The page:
Are you halfhearted when it comes to this epicenter of career activity? No more slacking. Here are expert tips on maximizing your presence and putting your connections to work for you.

By Kaitlyn Pirie
Updated October 14, 2015
Eight Hour Day
Eight Hour Day

Tend Your Profile Like a Garden.

Make sure that your photo matches your field. "If you're a marine biologist, a photo of you by the ocean would make sense. But not if you're an accountant," says Catherine Fisher, LinkedIn's career expert. Spend a few minutes a day (or half an hour per week) building your presence. Add new examples of your work, share articles relevant to your field, and participate in conversations. It makes you look like an expert and increases your visibility, because your activity shows up in other people's feeds. And be polite, says Pamela Weinberg, a career coach and a personal branding strategist: "When you ask someone to connect, personalize your message and remind them of the context in which you met."

Fill In All Blanks.

Adding awards and volunteer experience may seem excessive, but this stuff matters. A 2011 LinkedIn survey found that 42 percent of hiring managers consider volunteer work equivalent to formal work experience. "Include anything that can differentiate you from others and help you make a connection with someone," says Weinberg.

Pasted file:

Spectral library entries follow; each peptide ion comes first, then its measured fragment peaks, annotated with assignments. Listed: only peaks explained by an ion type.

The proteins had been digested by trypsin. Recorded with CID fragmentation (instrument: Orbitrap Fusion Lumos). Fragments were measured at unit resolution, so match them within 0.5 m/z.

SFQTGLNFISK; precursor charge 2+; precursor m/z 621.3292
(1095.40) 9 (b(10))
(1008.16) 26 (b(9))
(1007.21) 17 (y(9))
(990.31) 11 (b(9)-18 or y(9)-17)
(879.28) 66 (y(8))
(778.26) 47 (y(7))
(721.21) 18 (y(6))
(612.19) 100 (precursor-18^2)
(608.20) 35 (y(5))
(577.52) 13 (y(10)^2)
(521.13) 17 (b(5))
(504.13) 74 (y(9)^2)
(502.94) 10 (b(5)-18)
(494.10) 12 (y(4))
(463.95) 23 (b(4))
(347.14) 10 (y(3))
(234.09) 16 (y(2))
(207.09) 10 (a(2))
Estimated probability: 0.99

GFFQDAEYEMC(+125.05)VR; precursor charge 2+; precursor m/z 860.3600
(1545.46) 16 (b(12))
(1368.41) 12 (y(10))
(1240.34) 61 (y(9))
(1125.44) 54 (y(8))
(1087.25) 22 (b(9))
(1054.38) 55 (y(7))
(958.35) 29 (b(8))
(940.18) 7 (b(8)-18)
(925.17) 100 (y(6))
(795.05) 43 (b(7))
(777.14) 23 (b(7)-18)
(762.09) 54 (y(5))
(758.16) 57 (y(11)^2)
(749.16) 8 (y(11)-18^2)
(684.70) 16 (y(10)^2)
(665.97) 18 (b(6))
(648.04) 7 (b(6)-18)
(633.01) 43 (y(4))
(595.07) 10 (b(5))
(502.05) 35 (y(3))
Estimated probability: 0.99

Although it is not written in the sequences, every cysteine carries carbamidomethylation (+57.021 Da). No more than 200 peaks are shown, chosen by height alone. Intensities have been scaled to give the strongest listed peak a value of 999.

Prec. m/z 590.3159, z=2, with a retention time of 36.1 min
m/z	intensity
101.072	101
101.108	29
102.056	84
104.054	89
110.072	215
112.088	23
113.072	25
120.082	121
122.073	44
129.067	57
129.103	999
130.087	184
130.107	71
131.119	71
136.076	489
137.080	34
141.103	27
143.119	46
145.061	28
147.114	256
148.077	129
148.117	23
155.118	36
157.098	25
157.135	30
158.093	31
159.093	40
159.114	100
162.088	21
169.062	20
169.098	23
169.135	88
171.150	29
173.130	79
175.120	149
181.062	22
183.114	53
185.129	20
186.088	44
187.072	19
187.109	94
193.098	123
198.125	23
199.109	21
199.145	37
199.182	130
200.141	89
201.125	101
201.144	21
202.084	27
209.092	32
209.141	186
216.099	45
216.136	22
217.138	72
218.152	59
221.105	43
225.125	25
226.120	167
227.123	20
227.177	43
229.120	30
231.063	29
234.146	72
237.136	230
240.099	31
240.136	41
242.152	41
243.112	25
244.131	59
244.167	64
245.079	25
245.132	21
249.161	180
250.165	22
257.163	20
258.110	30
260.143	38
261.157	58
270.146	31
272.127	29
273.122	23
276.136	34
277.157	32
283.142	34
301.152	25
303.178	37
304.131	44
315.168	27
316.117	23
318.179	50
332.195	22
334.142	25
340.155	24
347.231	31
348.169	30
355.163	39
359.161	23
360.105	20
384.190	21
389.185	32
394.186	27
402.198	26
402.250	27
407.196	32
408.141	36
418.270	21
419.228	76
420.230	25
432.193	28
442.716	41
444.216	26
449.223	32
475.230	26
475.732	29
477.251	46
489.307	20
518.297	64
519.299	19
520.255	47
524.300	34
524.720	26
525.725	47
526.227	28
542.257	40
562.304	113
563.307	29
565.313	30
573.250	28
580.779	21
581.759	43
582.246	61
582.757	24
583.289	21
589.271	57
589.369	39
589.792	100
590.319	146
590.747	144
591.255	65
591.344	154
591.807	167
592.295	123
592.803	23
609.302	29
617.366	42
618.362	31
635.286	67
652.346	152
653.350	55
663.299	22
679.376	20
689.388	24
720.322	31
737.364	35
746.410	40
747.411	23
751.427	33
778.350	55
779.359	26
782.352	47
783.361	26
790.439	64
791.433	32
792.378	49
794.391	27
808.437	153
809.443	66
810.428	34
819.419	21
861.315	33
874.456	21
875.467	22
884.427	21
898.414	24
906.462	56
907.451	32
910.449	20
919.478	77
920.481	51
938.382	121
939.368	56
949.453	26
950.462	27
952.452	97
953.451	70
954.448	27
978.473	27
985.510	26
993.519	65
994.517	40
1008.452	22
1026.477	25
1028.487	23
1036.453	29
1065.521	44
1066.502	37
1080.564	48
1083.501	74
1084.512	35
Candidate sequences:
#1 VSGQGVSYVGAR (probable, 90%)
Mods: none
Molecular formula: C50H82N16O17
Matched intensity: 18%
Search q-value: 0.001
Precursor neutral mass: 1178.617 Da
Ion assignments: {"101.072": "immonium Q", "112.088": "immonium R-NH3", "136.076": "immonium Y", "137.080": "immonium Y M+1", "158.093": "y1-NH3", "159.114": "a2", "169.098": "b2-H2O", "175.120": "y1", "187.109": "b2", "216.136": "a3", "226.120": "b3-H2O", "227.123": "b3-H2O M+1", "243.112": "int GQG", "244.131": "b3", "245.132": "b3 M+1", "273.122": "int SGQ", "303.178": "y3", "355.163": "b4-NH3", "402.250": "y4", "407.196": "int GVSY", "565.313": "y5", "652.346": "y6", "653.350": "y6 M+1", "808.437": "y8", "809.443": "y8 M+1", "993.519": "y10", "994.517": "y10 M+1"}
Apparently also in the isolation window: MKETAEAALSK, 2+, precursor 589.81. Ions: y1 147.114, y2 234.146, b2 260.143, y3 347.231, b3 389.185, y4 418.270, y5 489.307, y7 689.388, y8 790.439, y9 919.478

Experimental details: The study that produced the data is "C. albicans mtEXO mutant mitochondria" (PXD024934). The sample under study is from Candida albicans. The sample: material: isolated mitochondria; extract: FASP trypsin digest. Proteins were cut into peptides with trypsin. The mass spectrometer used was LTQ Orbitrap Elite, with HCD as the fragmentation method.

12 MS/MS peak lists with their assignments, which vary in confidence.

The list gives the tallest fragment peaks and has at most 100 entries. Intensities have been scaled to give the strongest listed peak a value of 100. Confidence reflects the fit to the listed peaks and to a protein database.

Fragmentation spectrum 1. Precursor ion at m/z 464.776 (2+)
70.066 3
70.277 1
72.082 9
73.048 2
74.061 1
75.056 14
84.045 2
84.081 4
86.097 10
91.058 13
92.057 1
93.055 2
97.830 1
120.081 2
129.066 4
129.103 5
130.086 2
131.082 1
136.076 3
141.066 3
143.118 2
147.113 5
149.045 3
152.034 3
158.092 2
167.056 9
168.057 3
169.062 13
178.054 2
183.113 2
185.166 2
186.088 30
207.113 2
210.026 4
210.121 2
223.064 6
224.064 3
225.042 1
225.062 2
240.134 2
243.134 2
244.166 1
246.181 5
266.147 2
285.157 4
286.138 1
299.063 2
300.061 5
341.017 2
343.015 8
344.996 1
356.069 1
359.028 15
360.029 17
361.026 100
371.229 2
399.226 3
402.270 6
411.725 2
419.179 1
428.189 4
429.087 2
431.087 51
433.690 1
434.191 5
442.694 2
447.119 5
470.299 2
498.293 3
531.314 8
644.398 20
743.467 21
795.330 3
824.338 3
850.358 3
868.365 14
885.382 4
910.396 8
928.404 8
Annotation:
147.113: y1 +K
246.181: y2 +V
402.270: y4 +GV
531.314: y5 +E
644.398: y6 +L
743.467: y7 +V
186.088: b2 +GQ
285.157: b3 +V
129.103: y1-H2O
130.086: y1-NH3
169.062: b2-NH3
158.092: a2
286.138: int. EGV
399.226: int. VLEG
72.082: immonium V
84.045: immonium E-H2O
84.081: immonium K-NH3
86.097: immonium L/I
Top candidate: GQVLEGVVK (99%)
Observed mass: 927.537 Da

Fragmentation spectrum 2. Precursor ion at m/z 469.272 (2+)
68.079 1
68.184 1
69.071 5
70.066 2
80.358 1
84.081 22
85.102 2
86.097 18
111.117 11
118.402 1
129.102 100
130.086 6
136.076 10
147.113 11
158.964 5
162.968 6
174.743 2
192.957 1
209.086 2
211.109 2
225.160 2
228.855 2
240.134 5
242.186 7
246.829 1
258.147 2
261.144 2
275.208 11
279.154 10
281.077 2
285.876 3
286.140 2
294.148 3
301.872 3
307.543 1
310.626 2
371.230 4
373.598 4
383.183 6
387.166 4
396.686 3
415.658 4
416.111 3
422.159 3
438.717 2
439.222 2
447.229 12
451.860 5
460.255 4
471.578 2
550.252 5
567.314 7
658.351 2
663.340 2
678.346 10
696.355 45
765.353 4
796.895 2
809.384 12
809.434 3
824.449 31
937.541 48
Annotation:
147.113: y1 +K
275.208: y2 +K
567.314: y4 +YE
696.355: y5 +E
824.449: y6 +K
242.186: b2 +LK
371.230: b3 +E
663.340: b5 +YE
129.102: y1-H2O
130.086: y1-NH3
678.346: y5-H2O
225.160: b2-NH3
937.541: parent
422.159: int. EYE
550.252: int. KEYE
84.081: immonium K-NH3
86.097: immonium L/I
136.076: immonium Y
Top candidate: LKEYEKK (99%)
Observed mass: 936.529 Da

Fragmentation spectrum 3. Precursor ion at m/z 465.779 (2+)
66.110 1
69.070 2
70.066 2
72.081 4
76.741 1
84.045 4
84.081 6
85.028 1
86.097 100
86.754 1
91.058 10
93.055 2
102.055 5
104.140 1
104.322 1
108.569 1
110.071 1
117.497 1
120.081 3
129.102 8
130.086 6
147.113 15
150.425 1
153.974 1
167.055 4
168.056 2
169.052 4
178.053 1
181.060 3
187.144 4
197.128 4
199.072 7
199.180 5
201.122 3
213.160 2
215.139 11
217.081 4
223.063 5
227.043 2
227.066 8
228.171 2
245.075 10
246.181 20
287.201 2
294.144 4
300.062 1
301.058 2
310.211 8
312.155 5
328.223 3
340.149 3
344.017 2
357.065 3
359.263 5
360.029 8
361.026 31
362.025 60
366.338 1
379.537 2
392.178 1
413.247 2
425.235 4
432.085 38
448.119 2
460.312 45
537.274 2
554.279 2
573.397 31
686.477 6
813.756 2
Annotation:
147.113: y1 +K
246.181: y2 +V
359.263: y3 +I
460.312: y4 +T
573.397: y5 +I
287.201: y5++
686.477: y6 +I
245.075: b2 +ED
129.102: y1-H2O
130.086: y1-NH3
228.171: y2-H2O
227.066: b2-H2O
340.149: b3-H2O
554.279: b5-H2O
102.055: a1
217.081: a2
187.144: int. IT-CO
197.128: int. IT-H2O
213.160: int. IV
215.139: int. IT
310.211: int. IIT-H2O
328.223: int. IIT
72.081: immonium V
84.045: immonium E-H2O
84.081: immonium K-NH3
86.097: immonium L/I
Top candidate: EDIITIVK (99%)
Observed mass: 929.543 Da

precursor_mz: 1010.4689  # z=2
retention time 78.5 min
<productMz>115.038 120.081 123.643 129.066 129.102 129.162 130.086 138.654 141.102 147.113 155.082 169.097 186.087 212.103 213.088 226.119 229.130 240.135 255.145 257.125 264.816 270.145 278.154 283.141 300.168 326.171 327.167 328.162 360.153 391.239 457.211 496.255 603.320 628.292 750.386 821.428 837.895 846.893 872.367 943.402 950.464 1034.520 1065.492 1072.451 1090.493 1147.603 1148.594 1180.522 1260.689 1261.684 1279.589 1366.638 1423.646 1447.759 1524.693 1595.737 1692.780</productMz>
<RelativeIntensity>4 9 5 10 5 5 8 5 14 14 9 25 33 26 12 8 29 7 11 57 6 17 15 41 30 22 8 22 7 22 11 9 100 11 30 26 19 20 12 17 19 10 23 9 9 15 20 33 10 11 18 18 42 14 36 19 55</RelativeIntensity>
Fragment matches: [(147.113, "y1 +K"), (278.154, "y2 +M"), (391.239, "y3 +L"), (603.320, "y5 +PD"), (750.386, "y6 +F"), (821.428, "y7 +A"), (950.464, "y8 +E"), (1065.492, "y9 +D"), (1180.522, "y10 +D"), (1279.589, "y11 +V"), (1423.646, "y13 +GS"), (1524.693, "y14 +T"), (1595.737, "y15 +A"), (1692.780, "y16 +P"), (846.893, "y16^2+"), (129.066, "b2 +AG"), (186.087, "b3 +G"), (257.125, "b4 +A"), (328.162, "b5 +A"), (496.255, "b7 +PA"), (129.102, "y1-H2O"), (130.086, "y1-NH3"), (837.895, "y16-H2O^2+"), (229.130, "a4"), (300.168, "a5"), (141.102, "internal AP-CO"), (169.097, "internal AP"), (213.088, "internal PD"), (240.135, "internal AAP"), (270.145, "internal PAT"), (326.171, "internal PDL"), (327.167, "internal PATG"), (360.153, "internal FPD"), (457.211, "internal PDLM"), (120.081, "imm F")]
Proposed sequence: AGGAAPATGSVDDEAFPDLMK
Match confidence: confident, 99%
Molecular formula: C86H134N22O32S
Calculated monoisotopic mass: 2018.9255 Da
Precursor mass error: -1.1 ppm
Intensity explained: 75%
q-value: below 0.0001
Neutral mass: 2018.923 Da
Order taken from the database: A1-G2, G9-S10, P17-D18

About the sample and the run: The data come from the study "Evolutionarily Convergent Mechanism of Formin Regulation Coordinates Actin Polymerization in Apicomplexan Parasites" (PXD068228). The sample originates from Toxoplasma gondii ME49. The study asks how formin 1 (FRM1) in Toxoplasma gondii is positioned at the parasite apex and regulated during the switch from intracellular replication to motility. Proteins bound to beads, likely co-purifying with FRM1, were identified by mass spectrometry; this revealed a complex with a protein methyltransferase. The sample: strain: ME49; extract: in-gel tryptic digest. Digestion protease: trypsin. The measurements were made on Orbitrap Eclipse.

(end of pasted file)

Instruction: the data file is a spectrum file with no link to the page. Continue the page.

For the Love of Pete, Proofread!

A messy profile, like a messy résumé, is going to be dismissed in an instant. Spend some time proofing your work, then send the link to a wordsmithy friend for a read. Each time you update, take a few minutes to polish.

Join Your Alumni Group.

Groups associated with your occupation can be useful for news, sharing info, and learning about conferences. "But if you're not a joiner, at least join your alumni group," says Weinberg. It will probably be fruitful, because alums are usually willing to help out one another.

Use Key Words, Not Buzzwords.

In the summary at the top of your profile (and throughout), steer clear of overused language like motivated, passionate, and driven. Instead focus on terms specific to your field. If you're in marketing, say, mention various channels of the field, like "e-commerce" and "search-engine optimization." Recruiters use key words to search for candidates, explains Becky Wallraff, a recruiter-training specialist at Aerotek, a nationwide staffing agency. When possible, she adds, quantify achievements with data: "If you ran the largest event-planning business in Phoenix, give numbers to show scale."

Get Recommendations From Above, Below, and Beside.

"It's best to have them from all levels and interactions, including managers, peers, subordinates, and clients," says Wallraff. Remember—recommendations carry much more weight than those check-box endorsements on LinkedIn, says Weinberg. Her rule of thumb is one recommendation per job, unless you've been in the same job for many years—in which case soliciting a few recommendations related to that role makes sense.